For Olga Trichtchenko to become an assistant professor in the Department of Physics and Astronomy at Western University was perhaps a forgone conclusion. The daughter of two physicists and sister of a mathematician, she grew up intrigued by the logic that governed her family’s disciplines. Having grown up in Russia, where children are often encouraged to pursue studies in math and science, Trichtchenko’s mother actually steered her towards studying music, but to no avail. Instead, when it came time for Trichtchenko to choose her path in academia, she began in physics. Her path then veered into graduate studies in applied mathematics as she sought to learn more about the theoretical foundations of physics. “Physics is way of comprehending the world around you, whereas applied math gave me a stronger language and background with which to understand the physical applications,” says Trichtchenko.
And the physical applications were numerous – after finishing her PhD, Trichtchenko held postdoctoral positions in Seattle, Rhode Island, London (England), and Toronto, often interspersed with semester-long research fellowships. “I got really good at containing my entire life within a single suitcase!” laughs Trichtchenko. “The upside to all the moving was that I was exposed to several different fields of research, like aerospace engineering and fluid modelling, which is my area of focus now” she explains; “and although I never followed my mum’s advice to become a professional musician, I still take opera singing lessons and I’ve even performed a few times!”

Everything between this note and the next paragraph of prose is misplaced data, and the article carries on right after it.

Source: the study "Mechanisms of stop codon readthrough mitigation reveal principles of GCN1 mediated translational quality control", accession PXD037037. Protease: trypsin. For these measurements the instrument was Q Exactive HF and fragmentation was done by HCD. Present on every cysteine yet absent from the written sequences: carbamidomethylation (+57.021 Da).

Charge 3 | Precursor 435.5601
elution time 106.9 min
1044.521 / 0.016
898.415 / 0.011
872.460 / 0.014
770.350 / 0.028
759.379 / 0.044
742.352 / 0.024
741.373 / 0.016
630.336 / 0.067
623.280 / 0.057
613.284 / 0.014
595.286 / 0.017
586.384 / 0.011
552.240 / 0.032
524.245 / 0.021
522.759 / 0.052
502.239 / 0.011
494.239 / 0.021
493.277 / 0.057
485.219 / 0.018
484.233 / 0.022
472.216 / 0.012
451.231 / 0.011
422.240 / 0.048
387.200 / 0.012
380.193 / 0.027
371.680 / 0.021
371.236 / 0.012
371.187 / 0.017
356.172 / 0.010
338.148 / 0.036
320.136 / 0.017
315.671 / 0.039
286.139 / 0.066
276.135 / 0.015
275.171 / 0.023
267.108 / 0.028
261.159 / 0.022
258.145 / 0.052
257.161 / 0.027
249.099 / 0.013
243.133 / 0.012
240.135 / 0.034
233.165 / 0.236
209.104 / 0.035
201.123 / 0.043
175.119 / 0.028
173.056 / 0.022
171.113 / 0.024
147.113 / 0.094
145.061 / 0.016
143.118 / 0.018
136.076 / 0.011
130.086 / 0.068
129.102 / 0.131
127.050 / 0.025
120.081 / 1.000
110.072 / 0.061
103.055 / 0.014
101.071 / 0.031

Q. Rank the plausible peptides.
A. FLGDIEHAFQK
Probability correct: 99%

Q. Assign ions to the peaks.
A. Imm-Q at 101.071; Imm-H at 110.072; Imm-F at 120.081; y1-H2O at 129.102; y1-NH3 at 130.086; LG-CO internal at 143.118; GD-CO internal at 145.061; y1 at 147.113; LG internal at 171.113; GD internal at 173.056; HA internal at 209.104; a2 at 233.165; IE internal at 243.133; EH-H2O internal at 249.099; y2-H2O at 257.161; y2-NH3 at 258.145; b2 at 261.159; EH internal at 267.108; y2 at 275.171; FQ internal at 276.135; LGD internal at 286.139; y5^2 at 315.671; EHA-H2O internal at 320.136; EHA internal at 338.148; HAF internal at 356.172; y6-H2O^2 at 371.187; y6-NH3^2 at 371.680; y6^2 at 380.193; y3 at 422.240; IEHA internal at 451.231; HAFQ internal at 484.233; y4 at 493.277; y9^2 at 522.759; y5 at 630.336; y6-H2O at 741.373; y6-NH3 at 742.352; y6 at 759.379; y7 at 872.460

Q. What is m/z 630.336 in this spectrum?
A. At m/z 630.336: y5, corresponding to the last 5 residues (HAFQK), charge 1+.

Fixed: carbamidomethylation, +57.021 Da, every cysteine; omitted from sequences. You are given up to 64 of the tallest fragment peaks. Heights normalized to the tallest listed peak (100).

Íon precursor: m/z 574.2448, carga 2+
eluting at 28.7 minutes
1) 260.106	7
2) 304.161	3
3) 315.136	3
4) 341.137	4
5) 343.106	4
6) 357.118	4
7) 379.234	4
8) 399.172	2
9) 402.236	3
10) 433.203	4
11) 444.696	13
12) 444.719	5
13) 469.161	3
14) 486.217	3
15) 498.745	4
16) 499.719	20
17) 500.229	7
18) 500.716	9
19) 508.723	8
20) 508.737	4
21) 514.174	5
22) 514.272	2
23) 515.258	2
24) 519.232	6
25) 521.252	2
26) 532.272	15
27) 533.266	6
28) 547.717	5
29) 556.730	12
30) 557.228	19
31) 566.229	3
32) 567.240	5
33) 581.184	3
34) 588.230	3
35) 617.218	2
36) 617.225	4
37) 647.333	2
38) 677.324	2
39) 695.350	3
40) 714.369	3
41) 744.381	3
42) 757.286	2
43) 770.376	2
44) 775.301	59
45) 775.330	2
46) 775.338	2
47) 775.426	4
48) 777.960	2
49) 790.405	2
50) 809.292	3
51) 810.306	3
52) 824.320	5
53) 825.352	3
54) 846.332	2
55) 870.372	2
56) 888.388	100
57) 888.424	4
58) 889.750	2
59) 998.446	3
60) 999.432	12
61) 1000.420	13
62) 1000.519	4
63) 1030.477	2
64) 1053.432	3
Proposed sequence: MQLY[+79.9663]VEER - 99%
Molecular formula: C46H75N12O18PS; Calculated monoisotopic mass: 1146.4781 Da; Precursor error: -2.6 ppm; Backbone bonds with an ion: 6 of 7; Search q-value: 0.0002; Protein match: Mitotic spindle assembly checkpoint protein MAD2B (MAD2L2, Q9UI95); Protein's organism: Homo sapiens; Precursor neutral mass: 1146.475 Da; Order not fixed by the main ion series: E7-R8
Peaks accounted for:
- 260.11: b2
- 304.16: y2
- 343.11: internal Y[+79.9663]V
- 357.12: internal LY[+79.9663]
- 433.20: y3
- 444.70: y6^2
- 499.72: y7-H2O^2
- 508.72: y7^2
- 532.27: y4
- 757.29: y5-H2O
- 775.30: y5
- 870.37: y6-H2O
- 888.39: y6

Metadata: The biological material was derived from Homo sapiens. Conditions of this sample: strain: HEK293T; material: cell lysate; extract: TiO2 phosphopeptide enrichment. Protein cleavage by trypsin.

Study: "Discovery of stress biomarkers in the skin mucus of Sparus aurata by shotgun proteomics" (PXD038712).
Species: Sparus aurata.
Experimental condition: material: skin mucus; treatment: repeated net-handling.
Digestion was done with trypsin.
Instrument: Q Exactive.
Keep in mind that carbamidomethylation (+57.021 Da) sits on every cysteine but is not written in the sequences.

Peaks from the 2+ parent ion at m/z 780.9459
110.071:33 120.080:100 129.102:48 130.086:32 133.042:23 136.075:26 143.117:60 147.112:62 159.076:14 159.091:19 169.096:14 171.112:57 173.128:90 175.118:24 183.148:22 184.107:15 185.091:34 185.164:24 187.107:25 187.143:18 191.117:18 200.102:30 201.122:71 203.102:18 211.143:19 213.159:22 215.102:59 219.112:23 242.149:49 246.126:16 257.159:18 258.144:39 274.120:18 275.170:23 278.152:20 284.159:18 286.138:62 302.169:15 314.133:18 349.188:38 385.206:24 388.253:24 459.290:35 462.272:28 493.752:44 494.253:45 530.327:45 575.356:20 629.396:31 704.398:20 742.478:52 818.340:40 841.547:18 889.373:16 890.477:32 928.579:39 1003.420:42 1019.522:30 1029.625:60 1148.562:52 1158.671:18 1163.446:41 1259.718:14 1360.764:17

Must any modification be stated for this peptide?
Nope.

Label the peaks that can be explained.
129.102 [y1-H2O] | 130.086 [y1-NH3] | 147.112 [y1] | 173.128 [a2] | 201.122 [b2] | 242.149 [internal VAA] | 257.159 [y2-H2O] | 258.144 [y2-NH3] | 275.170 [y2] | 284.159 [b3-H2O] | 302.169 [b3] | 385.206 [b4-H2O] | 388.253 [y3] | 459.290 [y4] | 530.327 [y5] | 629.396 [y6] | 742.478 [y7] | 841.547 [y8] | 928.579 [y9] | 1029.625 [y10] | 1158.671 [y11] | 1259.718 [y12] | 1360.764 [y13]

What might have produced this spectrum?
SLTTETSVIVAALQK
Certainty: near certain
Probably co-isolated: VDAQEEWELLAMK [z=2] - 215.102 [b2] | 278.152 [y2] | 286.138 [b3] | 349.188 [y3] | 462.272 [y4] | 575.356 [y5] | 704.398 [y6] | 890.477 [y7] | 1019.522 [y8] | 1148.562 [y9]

Her faculty position in Western Science is Trichtchenko’s first since finishing postdoctoral studies; as she settles into her new position she is looking to build her research group and begin supervising graduate students. “It’s great to be back in physics,” she says, “all that time in math made me miss some of the bigger-picture issues that we can investigate as physicists.” Growing up near Moscow and having lived in large cities like Montreal and Toronto has given Trichtchenko an appreciation for London’s small-town feel. “Being able to walk to work, for once, is so refreshing!” exclaims Trichtchenko.